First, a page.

The official law surrounding the use of goggles in rugby has changed as approval has been met by World Rugby, as was announced today. This comes after 2000 players have signed up to the goggles programme.
Goggles will now be allowed to be worn at all levels of the game.
While the likes of Ian McKinley have already been wearing them at all levels, that was part of a comprehensive law trial, launched in 2014.
In partnership with Italy-based eyewear specialists Raleri, a design was developed to facilitate the inclusion of prescription lenses beyond contact lenses into a device that does not increase the risk of injury to the wearer or to players coming into contact with the wearer.
The successful trial attracted more than 2,000 registrants. The detailed feedback from participants in the trial allowed World Rugby to develop an evidence-based performance specification in partnership with the Ulster University and the University of Bradford in the UK to refine the design of the goggles.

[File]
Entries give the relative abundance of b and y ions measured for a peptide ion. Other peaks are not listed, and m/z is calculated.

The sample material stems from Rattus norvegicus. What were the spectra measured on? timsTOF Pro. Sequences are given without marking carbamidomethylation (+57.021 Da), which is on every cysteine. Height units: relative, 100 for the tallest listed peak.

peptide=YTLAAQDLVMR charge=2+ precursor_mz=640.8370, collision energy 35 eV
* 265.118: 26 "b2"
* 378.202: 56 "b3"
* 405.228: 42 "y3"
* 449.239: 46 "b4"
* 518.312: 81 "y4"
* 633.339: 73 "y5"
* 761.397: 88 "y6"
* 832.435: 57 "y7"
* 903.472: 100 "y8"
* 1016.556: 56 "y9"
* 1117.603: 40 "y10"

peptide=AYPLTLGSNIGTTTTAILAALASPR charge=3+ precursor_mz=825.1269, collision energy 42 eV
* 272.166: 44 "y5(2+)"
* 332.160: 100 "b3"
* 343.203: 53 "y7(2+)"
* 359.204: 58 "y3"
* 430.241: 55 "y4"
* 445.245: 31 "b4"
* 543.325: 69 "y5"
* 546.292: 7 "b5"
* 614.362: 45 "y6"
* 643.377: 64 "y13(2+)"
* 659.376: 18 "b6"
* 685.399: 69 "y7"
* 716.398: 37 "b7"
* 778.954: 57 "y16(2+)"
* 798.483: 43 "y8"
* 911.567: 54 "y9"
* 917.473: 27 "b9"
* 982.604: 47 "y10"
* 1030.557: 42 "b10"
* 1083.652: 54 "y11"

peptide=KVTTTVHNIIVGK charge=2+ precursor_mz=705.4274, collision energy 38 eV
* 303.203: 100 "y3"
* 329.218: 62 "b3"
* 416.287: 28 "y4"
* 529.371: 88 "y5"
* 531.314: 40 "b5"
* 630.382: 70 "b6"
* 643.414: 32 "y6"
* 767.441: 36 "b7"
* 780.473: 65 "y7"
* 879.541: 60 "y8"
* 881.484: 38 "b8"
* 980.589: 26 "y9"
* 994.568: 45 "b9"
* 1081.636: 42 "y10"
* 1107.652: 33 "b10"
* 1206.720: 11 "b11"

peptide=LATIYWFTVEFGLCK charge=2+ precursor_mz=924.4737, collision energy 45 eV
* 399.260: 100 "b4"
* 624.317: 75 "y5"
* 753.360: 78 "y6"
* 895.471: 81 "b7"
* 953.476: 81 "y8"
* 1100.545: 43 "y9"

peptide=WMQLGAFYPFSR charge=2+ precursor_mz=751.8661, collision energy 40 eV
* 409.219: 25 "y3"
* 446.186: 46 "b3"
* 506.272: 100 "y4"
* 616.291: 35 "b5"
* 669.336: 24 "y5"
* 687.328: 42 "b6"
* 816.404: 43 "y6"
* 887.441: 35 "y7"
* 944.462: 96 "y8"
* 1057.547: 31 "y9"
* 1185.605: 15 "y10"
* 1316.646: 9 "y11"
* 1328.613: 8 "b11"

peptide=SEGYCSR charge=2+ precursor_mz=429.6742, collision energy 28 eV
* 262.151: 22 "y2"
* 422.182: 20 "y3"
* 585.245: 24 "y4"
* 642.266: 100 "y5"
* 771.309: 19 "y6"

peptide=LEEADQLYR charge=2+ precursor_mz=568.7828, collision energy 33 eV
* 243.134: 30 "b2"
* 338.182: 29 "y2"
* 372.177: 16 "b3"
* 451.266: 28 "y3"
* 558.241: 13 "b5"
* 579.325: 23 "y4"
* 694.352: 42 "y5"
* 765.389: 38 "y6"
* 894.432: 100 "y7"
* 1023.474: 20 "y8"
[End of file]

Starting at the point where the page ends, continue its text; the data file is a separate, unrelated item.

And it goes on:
The trial has enabled those with limited or no sight in one eye to participate in the sport more comfortably, as demonstrated by the inspiring story of Italy international McKinley, who became the first wearer of goggles in a senior international. He welcomed the announcement via a short video message.
Anyone interested in the approved goggles should visit www.raleri.com.
Reflecting its commitment to advances in player welfare, the World Rugby Council also approved a Law 4 trial to enable the assessment of headgear devices which, according to the manufacturers, have been designed to achieve specific, quantifiable medical advances, while aligning with Law 4 and Regulation 12 criteria.
Recognising the importance of assessing the evolution of technologies designed to manage and improve player welfare, trials will be permitted subject to strict criteria, including detailed evaluation by World Rugby, safety and independent test house assessment and shared trial research.
While headgear is permitted in law on the basis that it does not cause harm to the wearer or an opponent, current research does not indicate a concussion prevention benefit and manufacturers should not make such claims.